Calls to Sell ESPN Grow Louder as Network Hemorrhages Viewers ‘In Record Numbers’


The Washington Post predicts “Rogue One: A Star Wars Story” will make Disney a ton of money. Yet, no matter how well the movie does, the film will likely get “overshadowed” by ESPN’s hemorrhaging of viewers “in record numbers,” resulting in growing angst and alarm among investors in the Magic Kingdom.

“Let’s face it – sports has changed,” noted Disney analyst Jim Hill. “It’s gotten so expensive … it’s a scary time all around the barn right now for sports, and that’s another thing that Disney’s eyeballing.”

The fear factor Hill references has to do with the price of sports broadcasting rights, the exorbitant and ever-growing amounts of money that broadcast networks pay to sports leagues like the NFL in order to broadcast their games.

The reason why that sparks fear in the hearts of sports media networks, notably ESPN, has to do with the fact that ESPN might soon arrive at a point where they can no longer afford to pay for those broadcasting rights because their network is crumbling. In the months of November and December, Nielsen projected ESPN to lose 621,000, and 555,000 subscribers respectively. Looked at more broadly, ESPN has lost nine million subscribers over the last three years.

Laura Martin, a media analyst at Needham and Co., puts the problem in perspective. Martin explains, “Most of the Disney Empire is healthy, but its stock price has been suffering to the downside because we have weak subscriber growth at ESPN. So that weak subscriber growth is a shadow over the whole empire.”

Of course, dozens of different companies and properties fall under the “Disney Empire,” so one would think ESPN’s struggles, though bad, might not necessarily drag the rest of the company down. However, according to the Washington Post, “ESPN and its siblings, such as ABC, account for the biggest chunk of Disney’s business by far, pulling in $24 billion in revenue this fiscal year. The company’s next biggest segment, theme parks, made $17 billion.”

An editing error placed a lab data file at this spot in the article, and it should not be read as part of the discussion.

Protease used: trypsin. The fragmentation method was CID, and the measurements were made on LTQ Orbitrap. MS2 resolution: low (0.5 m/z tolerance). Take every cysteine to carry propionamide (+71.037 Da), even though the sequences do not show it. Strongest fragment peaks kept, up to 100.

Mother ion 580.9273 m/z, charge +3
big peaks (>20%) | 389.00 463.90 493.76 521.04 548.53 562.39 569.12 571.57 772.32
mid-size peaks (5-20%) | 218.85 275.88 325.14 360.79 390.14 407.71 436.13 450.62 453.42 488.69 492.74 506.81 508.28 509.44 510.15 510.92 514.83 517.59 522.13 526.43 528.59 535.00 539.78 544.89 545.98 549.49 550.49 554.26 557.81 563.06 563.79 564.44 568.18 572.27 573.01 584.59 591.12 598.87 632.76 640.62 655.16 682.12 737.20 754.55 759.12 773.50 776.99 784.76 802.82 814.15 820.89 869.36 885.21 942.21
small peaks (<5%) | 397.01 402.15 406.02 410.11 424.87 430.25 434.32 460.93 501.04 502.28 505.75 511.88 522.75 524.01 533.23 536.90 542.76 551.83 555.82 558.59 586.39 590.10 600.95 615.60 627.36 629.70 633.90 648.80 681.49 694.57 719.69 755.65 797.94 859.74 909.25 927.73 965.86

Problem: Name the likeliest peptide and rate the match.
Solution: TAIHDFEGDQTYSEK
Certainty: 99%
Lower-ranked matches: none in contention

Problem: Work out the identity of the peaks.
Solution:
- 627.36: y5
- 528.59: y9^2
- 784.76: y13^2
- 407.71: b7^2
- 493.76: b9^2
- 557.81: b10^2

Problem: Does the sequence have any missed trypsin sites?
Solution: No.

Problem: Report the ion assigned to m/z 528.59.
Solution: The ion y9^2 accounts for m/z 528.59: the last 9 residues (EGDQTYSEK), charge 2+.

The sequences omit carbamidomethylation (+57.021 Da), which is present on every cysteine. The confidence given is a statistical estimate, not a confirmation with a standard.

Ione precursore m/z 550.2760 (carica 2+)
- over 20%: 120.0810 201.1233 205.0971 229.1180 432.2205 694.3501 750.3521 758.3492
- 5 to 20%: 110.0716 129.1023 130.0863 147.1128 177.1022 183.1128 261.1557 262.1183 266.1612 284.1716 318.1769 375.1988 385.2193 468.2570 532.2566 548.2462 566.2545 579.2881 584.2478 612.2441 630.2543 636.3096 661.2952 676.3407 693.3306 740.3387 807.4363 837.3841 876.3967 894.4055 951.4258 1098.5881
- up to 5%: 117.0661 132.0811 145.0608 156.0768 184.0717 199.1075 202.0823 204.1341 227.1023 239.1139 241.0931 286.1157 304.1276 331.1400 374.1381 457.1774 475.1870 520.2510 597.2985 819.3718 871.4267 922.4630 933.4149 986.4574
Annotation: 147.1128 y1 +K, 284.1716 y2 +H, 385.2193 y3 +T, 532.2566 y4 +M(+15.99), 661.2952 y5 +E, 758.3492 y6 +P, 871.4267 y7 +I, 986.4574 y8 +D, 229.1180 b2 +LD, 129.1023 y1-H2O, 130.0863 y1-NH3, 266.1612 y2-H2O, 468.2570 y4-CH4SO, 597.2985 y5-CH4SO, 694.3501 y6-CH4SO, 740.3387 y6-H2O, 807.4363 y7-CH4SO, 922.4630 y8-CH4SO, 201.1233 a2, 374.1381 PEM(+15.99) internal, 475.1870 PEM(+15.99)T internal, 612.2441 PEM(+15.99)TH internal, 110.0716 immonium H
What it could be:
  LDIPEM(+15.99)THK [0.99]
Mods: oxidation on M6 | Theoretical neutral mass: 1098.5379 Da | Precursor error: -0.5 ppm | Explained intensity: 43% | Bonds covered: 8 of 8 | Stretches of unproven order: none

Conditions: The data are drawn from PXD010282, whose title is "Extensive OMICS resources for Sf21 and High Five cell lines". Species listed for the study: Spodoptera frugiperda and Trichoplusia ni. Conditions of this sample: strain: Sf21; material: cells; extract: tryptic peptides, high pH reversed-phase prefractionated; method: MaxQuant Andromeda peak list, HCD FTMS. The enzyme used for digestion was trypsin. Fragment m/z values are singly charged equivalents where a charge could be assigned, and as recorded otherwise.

To get a picture of the overall rate of increase in broadcasting rights, the Washington Post includes these numbers: “The rights to broadcast live sports cost cable companies a collective $16 billion last year, according to a report from PricewaterhouseCoopers — up 50 percent from 2011. That figure is expected to grow another 30 percent by 2020.”

The loss in income, coupled with the radical increase in sports broadcasting rights, is why industry analysts have begun calling for Disney to at least separate, if not divorce themselves from ESPN. According to Bloomberg, “Last month, billionaire John Malone — the dealmaker of all media dealmakers — speculated that Disney may spin off or sell ESPN, along with maybe ABC. He then went so far as to say Apple Inc. may be interested in merging with Disney after the split. The Edge, which analyzes spinoffs, has written about a Disney breakup, too, noting that the media networks and the rest of Disney “lack sufficient synergies and have vastly different outlooks and business model challenges.”

RBC Capital Markets analyst Steven Cahall agrees, “In a report Monday, Cahall wrote that ESPN “has almost single-handedly de-rated Disney by about 3.5 to 4 turns” of its Ebitda multiple. After the stock got a small pop Monday, Disney was valued at 10.7 times the Ebitda it generated in the past 12 months. That’s down from a multiple of nearly 14 about a year ago, according to data compiled by Bloomberg.”

Those losses loom so large for ESPN and Disney that some think ESPN could eventually become a streaming app. According to the Washington Post, “ESPN, too, has a streaming app of its own – but it is limited in what cord-cutters can view there. The app reserves its best programming for traditional TV subscribers to prevent too many cable customers from migrating away. Eventually, ESPN may conclude that its subscriber losses are so great that the only way to retain those customers is to begin offering cable content more widely on the app, said Jan Dawson, an analyst at the market research firm Jackdaw Research.

“I do see ESPN eventually doing an HBO Now-style online service,” he said. “I think it’s inevitable.”

Of course, whether ESPN appears as a part of your basic cable package or as an app on your phone, it would probably serve them well to focus more on talking sports and less on trying to get people to vote Democrat.

Follow Dylan Gwinn on Twitter: @themightygwinn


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